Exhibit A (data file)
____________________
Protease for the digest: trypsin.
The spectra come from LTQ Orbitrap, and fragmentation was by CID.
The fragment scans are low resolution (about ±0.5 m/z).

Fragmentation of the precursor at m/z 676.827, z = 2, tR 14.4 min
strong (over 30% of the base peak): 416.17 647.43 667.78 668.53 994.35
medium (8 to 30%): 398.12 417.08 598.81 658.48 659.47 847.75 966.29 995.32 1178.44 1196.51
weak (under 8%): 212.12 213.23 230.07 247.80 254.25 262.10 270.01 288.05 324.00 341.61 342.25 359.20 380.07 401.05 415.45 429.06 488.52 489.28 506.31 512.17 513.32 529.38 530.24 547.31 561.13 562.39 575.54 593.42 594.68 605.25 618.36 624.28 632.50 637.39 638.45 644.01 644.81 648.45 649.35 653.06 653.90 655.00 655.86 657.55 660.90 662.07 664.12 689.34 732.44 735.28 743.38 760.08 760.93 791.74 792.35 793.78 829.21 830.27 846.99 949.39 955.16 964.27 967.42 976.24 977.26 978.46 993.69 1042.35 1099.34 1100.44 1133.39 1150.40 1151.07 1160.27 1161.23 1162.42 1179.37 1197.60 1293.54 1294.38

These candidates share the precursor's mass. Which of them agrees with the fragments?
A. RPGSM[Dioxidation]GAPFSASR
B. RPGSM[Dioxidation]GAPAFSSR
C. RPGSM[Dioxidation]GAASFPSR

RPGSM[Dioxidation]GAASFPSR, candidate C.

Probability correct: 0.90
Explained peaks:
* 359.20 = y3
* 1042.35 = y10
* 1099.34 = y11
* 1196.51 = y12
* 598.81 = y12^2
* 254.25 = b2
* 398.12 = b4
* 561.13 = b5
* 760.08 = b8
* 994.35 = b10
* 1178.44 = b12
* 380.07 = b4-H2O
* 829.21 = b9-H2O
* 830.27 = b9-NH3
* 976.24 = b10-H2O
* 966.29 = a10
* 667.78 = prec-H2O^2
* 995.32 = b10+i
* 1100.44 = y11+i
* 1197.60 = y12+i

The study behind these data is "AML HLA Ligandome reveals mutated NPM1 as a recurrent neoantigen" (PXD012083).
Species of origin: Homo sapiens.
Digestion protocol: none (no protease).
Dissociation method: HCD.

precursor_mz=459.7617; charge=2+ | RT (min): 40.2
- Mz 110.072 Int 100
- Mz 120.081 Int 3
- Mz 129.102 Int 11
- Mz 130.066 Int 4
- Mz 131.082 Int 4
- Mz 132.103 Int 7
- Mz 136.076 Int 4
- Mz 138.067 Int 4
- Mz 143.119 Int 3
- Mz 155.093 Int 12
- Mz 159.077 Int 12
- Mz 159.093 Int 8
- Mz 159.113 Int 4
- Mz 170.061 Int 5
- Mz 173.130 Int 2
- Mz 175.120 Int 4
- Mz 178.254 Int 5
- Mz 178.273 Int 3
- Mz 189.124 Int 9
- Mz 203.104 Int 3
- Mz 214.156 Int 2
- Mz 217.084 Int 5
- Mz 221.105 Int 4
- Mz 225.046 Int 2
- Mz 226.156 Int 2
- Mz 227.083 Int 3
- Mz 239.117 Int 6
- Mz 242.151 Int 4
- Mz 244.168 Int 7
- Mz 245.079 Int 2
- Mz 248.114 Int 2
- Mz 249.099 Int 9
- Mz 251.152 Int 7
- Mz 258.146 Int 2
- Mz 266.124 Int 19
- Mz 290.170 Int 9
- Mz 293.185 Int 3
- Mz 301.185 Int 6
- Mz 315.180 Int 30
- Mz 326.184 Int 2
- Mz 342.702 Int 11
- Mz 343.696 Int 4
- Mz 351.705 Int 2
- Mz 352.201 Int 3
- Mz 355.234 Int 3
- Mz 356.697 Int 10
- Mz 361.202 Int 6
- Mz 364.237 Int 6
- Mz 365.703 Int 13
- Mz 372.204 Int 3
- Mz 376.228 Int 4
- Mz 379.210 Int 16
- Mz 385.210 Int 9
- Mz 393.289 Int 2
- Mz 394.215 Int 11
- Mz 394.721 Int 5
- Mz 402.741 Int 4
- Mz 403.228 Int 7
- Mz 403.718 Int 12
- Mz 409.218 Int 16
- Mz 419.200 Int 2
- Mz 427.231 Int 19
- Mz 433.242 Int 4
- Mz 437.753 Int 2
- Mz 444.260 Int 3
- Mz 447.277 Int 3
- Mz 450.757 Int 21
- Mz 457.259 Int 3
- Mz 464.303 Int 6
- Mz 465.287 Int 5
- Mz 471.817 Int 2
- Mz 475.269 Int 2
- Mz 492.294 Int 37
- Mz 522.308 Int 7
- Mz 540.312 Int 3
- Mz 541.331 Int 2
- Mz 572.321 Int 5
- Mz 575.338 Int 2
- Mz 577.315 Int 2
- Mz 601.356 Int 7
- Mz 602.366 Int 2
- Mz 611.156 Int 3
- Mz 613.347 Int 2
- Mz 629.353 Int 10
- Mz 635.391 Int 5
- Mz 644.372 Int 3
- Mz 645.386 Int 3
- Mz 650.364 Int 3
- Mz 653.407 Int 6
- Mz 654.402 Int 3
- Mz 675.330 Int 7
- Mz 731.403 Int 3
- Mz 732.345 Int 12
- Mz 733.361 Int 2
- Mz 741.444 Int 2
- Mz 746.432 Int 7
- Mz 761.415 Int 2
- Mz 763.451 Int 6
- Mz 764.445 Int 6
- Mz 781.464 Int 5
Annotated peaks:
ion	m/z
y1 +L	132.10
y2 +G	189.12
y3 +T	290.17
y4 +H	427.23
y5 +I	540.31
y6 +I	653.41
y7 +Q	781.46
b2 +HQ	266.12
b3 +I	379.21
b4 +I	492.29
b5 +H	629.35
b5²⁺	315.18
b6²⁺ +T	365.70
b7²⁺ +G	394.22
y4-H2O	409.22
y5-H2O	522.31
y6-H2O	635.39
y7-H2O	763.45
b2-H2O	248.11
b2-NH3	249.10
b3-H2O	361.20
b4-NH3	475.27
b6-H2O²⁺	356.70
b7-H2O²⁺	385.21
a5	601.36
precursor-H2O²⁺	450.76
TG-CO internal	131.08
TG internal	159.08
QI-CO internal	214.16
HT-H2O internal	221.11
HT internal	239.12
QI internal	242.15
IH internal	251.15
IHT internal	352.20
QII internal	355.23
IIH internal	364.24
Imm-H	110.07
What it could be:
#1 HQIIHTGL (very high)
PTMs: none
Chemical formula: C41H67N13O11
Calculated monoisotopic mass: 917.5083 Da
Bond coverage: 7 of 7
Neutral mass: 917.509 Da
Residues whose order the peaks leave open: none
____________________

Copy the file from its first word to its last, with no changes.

Protease for the digest: trypsin.
The spectra come from LTQ Orbitrap, and fragmentation was by CID.
The fragment scans are low resolution (about ±0.5 m/z).

Fragmentation of the precursor at m/z 676.827, z = 2, tR 14.4 min
strong (over 30% of the base peak): 416.17 647.43 667.78 668.53 994.35
medium (8 to 30%): 398.12 417.08 598.81 658.48 659.47 847.75 966.29 995.32 1178.44 1196.51
weak (under 8%): 212.12 213.23 230.07 247.80 254.25 262.10 270.01 288.05 324.00 341.61 342.25 359.20 380.07 401.05 415.45 429.06 488.52 489.28 506.31 512.17 513.32 529.38 530.24 547.31 561.13 562.39 575.54 593.42 594.68 605.25 618.36 624.28 632.50 637.39 638.45 644.01 644.81 648.45 649.35 653.06 653.90 655.00 655.86 657.55 660.90 662.07 664.12 689.34 732.44 735.28 743.38 760.08 760.93 791.74 792.35 793.78 829.21 830.27 846.99 949.39 955.16 964.27 967.42 976.24 977.26 978.46 993.69 1042.35 1099.34 1100.44 1133.39 1150.40 1151.07 1160.27 1161.23 1162.42 1179.37 1197.60 1293.54 1294.38

These candidates share the precursor's mass. Which of them agrees with the fragments?
A. RPGSM[Dioxidation]GAPFSASR
B. RPGSM[Dioxidation]GAPAFSSR
C. RPGSM[Dioxidation]GAASFPSR

RPGSM[Dioxidation]GAASFPSR, candidate C.

Probability correct: 0.90
Explained peaks:
* 359.20 = y3
* 1042.35 = y10
* 1099.34 = y11
* 1196.51 = y12
* 598.81 = y12^2
* 254.25 = b2
* 398.12 = b4
* 561.13 = b5
* 760.08 = b8
* 994.35 = b10
* 1178.44 = b12
* 380.07 = b4-H2O
* 829.21 = b9-H2O
* 830.27 = b9-NH3
* 976.24 = b10-H2O
* 966.29 = a10
* 667.78 = prec-H2O^2
* 995.32 = b10+i
* 1100.44 = y11+i
* 1197.60 = y12+i

The study behind these data is "AML HLA Ligandome reveals mutated NPM1 as a recurrent neoantigen" (PXD012083).
Species of origin: Homo sapiens.
Digestion protocol: none (no protease).
Dissociation method: HCD.

precursor_mz=459.7617; charge=2+ | RT (min): 40.2
- Mz 110.072 Int 100
- Mz 120.081 Int 3
- Mz 129.102 Int 11
- Mz 130.066 Int 4
- Mz 131.082 Int 4
- Mz 132.103 Int 7
- Mz 136.076 Int 4
- Mz 138.067 Int 4
- Mz 143.119 Int 3
- Mz 155.093 Int 12
- Mz 159.077 Int 12
- Mz 159.093 Int 8
- Mz 159.113 Int 4
- Mz 170.061 Int 5
- Mz 173.130 Int 2
- Mz 175.120 Int 4
- Mz 178.254 Int 5
- Mz 178.273 Int 3
- Mz 189.124 Int 9
- Mz 203.104 Int 3
- Mz 214.156 Int 2
- Mz 217.084 Int 5
- Mz 221.105 Int 4
- Mz 225.046 Int 2
- Mz 226.156 Int 2
- Mz 227.083 Int 3
- Mz 239.117 Int 6
- Mz 242.151 Int 4
- Mz 244.168 Int 7
- Mz 245.079 Int 2
- Mz 248.114 Int 2
- Mz 249.099 Int 9
- Mz 251.152 Int 7
- Mz 258.146 Int 2
- Mz 266.124 Int 19
- Mz 290.170 Int 9
- Mz 293.185 Int 3
- Mz 301.185 Int 6
- Mz 315.180 Int 30
- Mz 326.184 Int 2
- Mz 342.702 Int 11
- Mz 343.696 Int 4
- Mz 351.705 Int 2
- Mz 352.201 Int 3
- Mz 355.234 Int 3
- Mz 356.697 Int 10
- Mz 361.202 Int 6
- Mz 364.237 Int 6
- Mz 365.703 Int 13
- Mz 372.204 Int 3
- Mz 376.228 Int 4
- Mz 379.210 Int 16
- Mz 385.210 Int 9
- Mz 393.289 Int 2
- Mz 394.215 Int 11
- Mz 394.721 Int 5
- Mz 402.741 Int 4
- Mz 403.228 Int 7
- Mz 403.718 Int 12
- Mz 409.218 Int 16
- Mz 419.200 Int 2
- Mz 427.231 Int 19
- Mz 433.242 Int 4
- Mz 437.753 Int 2
- Mz 444.260 Int 3
- Mz 447.277 Int 3
- Mz 450.757 Int 21
- Mz 457.259 Int 3
- Mz 464.303 Int 6
- Mz 465.287 Int 5
- Mz 471.817 Int 2
- Mz 475.269 Int 2
- Mz 492.294 Int 37
- Mz 522.308 Int 7
- Mz 540.312 Int 3
- Mz 541.331 Int 2
- Mz 572.321 Int 5
- Mz 575.338 Int 2
- Mz 577.315 Int 2
- Mz 601.356 Int 7
- Mz 602.366 Int 2
- Mz 611.156 Int 3
- Mz 613.347 Int 2
- Mz 629.353 Int 10
- Mz 635.391 Int 5
- Mz 644.372 Int 3
- Mz 645.386 Int 3
- Mz 650.364 Int 3
- Mz 653.407 Int 6
- Mz 654.402 Int 3
- Mz 675.330 Int 7
- Mz 731.403 Int 3
- Mz 732.345 Int 12
- Mz 733.361 Int 2
- Mz 741.444 Int 2
- Mz 746.432 Int 7
- Mz 761.415 Int 2
- Mz 763.451 Int 6
- Mz 764.445 Int 6
- Mz 781.464 Int 5
Annotated peaks:
ion	m/z
y1 +L	132.10
y2 +G	189.12
y3 +T	290.17
y4 +H	427.23
y5 +I	540.31
y6 +I	653.41
y7 +Q	781.46
b2 +HQ	266.12
b3 +I	379.21
b4 +I	492.29
b5 +H	629.35
b5²⁺	315.18
b6²⁺ +T	365.70
b7²⁺ +G	394.22
y4-H2O	409.22
y5-H2O	522.31
y6-H2O	635.39
y7-H2O	763.45
b2-H2O	248.11
b2-NH3	249.10
b3-H2O	361.20
b4-NH3	475.27
b6-H2O²⁺	356.70
b7-H2O²⁺	385.21
a5	601.36
precursor-H2O²⁺	450.76
TG-CO internal	131.08
TG internal	159.08
QI-CO internal	214.16
HT-H2O internal	221.11
HT internal	239.12
QI internal	242.15
IH internal	251.15
IHT internal	352.20
QII internal	355.23
IIH internal	364.24
Imm-H	110.07
What it could be:
#1 HQIIHTGL (very high)
PTMs: none
Chemical formula: C41H67N13O11
Calculated monoisotopic mass: 917.5083 Da
Bond coverage: 7 of 7
Neutral mass: 917.509 Da
Residues whose order the peaks leave open: none